Yes. We heard it on the radio and it just seemed like it would be good. It’s the type of song that everyone really liked.
On Subterranean Jungle you also do the old Carter/Lewis song “Little Bit O’ Soul”. Did you come by it the same way?
No, that was one we always wanted to do if we ever got around to it. The Music Explosion did it.
How do you like being in the Ramones?
It beats working, huh? You know, it’s just something I always wanted to do. It’s fun.
How do you like Vancouver?
It’s a great place Vancouver. I like Canada. There’s a good rock and roll/punk type following there.
To hear the full audio of my other interview with Johhny Ramone, from 1992, subscribe to my Patreon page, where you can also eavesdrop on my uncut, one-on-one conversations with:
Dave Martone, 2020
Ian Gillan of Deep Purple, 2006
Joss Stone, 2012
Glenn Tipton of Judas Priest, 2005
Jack Blades of Night Ranger, 1984
Vivian Campbell of Def Leppard, 1992
Colin James, 1995
Kim Simmonds of Savoy Brown, 1998
Tom Cochrane of Red Rider, 1983
Ed Roland of Collective Soul, 1995
Taj Mahal, 2001
Tom Wilson of Junkhouse, 1995
Mike McCready of Pearl Jam, 2003
David Lindley, 2002
Marty Friedman of Megadeth, 1991
John Hiatt, 2010
Nancy Wilson of Heart, 2006
Jeff Golub, 1989
Moe Berg of the Pursuit of Happiness, 1990
Todd Rundgren, 2006
Chad Kroeger of Nickelback, 2001
Steve Earle, 1987
Gabby Gaborno of the Cadillac Tramps, 1991
Terry Bozzio, 2003
Roger Glover, 1985
Matthew Sweet, 1995
Jim McCarty of the Yardbirds, 2003
Luther Dickinson of North Mississippi Allstars, 2001
John Rzeznik of the Goo Goo Dolls, 1995
Steve Hackett from Genesis, 1993
Grace Potter, 2008
Buddy Guy, 1993
Steve Lynch of Autograph, 1985
Don Wilson of the Ventures, 1997
Gordie Johnson of Big Sugar, 1998
Trevor Rabin of Yes, 1984
Albert Lee, 1986
Yngwie Malmsteen, 1985
Robert Cray, 1996
Tony Carey, 1984
Ian Hunter, 1988
Kate Bush, 1985
David Gilmour from Pink Floyd, 1984
Jeff Healey, 1988
Gord Downie of the Tragically Hip, 1996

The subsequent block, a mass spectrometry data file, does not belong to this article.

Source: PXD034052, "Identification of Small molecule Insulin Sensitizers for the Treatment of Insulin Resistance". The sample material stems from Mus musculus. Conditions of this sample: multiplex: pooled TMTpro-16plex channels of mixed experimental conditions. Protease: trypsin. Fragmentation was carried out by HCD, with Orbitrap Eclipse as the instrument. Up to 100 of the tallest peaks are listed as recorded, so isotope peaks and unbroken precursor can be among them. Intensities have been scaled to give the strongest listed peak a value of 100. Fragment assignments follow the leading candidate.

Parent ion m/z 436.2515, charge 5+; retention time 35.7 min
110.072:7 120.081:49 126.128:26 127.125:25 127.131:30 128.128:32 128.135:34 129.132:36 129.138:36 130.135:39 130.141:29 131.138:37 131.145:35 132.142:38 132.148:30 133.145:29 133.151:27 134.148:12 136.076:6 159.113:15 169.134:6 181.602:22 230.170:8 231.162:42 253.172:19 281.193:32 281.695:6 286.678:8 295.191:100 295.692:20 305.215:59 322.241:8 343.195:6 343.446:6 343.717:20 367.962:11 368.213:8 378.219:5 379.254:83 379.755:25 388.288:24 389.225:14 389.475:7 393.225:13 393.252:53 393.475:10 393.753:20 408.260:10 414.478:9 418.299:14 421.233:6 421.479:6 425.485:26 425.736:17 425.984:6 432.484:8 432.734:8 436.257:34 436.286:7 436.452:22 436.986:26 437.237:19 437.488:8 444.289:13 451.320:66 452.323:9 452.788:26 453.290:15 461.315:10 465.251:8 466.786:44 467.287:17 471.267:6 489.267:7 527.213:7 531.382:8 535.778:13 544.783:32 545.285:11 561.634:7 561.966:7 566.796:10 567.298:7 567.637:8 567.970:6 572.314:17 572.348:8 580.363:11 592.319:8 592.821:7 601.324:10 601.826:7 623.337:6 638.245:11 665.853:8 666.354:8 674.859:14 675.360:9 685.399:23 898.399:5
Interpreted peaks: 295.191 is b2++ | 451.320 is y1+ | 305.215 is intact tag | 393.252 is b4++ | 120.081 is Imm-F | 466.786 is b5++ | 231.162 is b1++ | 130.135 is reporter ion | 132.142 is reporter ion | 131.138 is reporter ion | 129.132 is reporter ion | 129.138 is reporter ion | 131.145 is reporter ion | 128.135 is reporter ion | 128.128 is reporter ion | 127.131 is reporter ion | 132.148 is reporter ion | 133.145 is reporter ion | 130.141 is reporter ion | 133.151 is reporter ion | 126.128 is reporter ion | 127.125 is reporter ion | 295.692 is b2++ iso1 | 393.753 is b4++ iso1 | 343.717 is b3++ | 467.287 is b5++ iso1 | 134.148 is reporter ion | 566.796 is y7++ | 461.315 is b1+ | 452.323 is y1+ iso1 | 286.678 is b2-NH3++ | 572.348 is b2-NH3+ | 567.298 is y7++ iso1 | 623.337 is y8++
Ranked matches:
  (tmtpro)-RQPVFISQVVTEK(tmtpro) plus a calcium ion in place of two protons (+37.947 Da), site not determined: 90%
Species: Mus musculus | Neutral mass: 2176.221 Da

Richie Sambora of Bon Jovi, 1993
Colin Linden, 1993
Kenny Wayne Shepherd, 1995
Justin Hayward of the Moody Blues, 1986
Elliot Easton from the Cars, 1996
Wayne Kramer from the MC5, 2004
Bob Rock, 1992
Nick Gilder, 1985
Klaus Meine of Scorpions, 1988
Jason Bonham, 1989
Tom Johnston of the Doobie Brothers, 1991
Joey Spampinato of NRBQ, 1985
Patterson Hood of the Drive-By Truckers, 2003
Andy Powell of Wishbone Ash, 2003
Steve Kilbey of the Church, 1990
Edgar Winter, 2005
Johnette Napolitano of Concrete Blonde, 1990
Randy Hansen, 2001
Dan McCafferty of Nazareth, 1984
Davy Knowles of Back Door Slam, 2007
Jimmy Barnes from Cold Chisel, 1986
Steve Stevens of Atomic Playboys, 1989
Billy Idol, 1984
Stuart Adamson of Big Country, 1993
Ian Anderson of Jethro Tull, 1992
Warren Haynes of Gov’t Mule, 1998
John Bell of Widespread Panic, 1992
Robben Ford, 1993
Barry Hay of Golden Earring, 1984
Jason Isbell, 2007
Joey Belladonna of Anthrax, 1991
Joe Satriani, 1990
Vernon Reid of Living Colour, 1988
Brad Delp of Boston, 1988
Zakk Wylde of Pride & Glory, 1994
John Sykes of Blue Murder, 1989
Alice Cooper, 1986
Lars Ulrich of Metallica, 1985
John Doe, 1990
Shannon Hoon of Blind Melon, 1992
Myles Goodwyn of April Wine, 2001
John Mellencamp, 1999
Mike Campbell of Tom Petty & the Heartbreakers, 1999
Kenny Aronoff, 1999
Doyle Bramhall II, 2001
Jon Bon Jovi, 1986
Dickey Betts of the Allman Brothers, 1992
Randy Bachman, 2001
Little Steven, 1987
Stevie Salas, 1990
…with hundreds more to come